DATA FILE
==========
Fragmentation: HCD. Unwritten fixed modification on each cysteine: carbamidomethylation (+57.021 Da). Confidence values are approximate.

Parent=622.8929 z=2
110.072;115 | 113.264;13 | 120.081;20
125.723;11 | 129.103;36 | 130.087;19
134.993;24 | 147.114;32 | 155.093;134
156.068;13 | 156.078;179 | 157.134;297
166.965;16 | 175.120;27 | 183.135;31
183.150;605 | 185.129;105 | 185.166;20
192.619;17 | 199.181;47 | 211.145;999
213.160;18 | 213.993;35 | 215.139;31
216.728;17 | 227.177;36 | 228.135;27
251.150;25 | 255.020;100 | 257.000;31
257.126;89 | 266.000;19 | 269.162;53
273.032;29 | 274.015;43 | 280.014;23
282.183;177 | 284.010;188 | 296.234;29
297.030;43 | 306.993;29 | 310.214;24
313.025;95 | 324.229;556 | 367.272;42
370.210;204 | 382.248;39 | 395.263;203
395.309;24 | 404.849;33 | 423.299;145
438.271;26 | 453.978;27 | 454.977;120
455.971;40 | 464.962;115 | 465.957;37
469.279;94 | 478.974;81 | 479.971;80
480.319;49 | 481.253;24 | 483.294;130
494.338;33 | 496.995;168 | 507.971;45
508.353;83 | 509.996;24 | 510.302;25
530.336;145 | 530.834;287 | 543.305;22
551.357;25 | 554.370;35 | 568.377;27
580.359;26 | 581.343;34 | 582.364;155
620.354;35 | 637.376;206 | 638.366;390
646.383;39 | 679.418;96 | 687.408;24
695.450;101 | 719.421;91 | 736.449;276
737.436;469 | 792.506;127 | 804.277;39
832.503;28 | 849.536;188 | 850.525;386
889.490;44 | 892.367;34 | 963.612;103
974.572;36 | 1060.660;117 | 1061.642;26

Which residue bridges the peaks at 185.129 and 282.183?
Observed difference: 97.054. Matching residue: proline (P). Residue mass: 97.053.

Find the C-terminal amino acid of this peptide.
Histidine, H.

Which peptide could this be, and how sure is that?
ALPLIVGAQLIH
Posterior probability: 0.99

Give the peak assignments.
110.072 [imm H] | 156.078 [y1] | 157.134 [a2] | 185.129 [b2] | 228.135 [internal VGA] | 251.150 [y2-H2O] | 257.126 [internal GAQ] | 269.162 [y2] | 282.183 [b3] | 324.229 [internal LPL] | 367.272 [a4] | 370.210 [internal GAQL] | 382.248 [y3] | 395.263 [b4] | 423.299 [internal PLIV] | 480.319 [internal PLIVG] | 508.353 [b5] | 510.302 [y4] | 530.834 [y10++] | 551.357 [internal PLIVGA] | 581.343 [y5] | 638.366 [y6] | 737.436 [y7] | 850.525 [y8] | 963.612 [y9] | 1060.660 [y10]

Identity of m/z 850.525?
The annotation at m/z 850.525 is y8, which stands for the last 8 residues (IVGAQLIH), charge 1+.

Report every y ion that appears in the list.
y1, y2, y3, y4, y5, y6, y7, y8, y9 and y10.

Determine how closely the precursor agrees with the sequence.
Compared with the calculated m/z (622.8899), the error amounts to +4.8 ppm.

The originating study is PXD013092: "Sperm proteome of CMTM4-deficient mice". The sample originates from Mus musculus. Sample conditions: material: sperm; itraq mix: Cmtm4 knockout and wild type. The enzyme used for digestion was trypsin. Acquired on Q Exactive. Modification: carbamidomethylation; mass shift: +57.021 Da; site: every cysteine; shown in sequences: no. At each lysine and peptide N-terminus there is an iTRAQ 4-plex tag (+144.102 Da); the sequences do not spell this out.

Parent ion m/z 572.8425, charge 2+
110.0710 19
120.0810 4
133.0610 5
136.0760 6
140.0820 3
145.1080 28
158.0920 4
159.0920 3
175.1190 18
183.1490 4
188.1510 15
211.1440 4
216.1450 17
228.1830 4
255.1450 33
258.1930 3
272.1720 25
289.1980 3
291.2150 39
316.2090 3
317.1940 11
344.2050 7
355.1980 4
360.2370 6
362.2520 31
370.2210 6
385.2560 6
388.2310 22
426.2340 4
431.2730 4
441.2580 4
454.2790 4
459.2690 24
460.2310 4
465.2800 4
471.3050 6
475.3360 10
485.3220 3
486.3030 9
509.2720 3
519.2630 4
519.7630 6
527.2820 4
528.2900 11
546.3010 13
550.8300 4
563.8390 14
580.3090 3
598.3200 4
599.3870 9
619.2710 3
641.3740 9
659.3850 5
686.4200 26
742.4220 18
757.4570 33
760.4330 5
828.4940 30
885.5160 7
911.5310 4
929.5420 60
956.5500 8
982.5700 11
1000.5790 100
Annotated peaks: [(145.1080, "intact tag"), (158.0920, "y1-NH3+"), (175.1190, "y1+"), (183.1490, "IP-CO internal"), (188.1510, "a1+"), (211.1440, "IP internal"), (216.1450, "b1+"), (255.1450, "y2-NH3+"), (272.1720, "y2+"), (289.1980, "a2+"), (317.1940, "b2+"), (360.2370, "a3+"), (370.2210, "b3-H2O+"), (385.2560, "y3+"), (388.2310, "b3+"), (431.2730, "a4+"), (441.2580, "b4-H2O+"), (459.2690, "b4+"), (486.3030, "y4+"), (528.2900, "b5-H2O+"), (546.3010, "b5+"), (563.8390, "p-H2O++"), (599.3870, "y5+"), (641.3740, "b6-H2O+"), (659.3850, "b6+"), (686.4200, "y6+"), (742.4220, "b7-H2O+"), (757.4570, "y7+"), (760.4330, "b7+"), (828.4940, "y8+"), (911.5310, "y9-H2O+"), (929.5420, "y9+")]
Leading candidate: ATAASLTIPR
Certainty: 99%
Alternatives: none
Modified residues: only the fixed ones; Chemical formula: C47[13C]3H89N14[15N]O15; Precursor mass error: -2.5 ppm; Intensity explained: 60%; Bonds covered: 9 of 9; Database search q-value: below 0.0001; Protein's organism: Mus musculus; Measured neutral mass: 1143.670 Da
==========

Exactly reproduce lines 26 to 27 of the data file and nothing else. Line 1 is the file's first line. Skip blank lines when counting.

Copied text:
530.336;145 | 530.834;287 | 543.305;22
551.357;25 | 554.370;35 | 568.377;27